St David’s Day sermon by Fr Kerouac

This past Sunday, St Stephen’s celebrated the Feast of St David, patron saint of Wales. There are a number of expats and Anglophiles—and Celtophiles—in the parish, so these patronal festivals are always special occasions. It was also the occasion of the Setting-Apart of Wiley Hawks as a Subdeacon, in recognition of his gift for ministering to the sick and the shut-ins. Fr Kerouac addressed both events in his sermon.

The sermon this morning is taken from the Gospel: “Truly the harvest is plentiful, but the laborers are few.”

In the name of the Father, and the Son, and of the Holy Ghost. Amen.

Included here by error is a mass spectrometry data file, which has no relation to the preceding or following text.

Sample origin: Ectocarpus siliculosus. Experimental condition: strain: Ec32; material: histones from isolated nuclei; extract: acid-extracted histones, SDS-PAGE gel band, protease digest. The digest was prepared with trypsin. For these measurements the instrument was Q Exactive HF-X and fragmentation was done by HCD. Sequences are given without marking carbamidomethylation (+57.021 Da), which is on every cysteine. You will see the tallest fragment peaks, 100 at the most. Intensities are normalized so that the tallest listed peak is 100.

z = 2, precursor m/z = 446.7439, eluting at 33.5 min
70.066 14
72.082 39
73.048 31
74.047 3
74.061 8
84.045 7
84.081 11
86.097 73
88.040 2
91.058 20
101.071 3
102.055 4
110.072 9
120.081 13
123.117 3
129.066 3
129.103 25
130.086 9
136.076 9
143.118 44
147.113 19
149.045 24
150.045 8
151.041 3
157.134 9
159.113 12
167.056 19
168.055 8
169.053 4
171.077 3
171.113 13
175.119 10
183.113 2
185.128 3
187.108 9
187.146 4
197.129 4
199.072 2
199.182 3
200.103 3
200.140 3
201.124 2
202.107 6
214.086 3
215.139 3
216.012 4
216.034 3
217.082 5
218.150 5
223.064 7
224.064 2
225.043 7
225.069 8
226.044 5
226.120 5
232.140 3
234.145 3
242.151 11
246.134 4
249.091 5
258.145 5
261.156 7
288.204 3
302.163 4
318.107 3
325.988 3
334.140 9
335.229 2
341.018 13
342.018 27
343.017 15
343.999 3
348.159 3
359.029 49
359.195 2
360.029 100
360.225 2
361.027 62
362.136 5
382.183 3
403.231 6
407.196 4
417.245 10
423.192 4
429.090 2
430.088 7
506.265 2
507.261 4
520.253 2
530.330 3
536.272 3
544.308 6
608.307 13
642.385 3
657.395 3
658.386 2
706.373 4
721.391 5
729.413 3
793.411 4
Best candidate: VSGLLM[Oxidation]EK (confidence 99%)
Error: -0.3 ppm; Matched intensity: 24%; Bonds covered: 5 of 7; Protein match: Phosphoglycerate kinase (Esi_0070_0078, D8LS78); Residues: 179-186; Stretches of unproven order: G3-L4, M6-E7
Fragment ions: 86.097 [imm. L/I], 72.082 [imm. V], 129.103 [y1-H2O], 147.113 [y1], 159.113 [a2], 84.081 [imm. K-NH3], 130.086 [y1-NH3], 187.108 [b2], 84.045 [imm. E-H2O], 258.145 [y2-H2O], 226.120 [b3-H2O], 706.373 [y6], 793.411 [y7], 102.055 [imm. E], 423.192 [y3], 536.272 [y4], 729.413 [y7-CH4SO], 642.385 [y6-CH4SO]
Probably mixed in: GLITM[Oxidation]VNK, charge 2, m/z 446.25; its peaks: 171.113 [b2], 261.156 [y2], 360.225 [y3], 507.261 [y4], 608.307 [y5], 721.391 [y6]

We are celebrating the feast of St David today. St David is the patron St of Wales. I love the Welsh people. I was visiting in the United Kingdom and ran into Welshmen, they were the only people who had as many vowels as I did in their names. And, of course, they had so many more consonants than anybody could ever imagine, and they were arranged and vocalized in ways that were strange to everybody but them.

They are particular in their culture and in their language, though they’re a part of the United Kingdom. And in that sense, a patron saint for them is a good patron for us as well because, like the Welsh people, we are particular in our language and in our culture and yet very much a part of the whole church Catholic. St David is also a very good saint to be talking about on a day when we make somebody a Subdeacon because the qualities that he exhibited in his life are the very qualities that the Subdeacon is also going to have to exhibit in his life.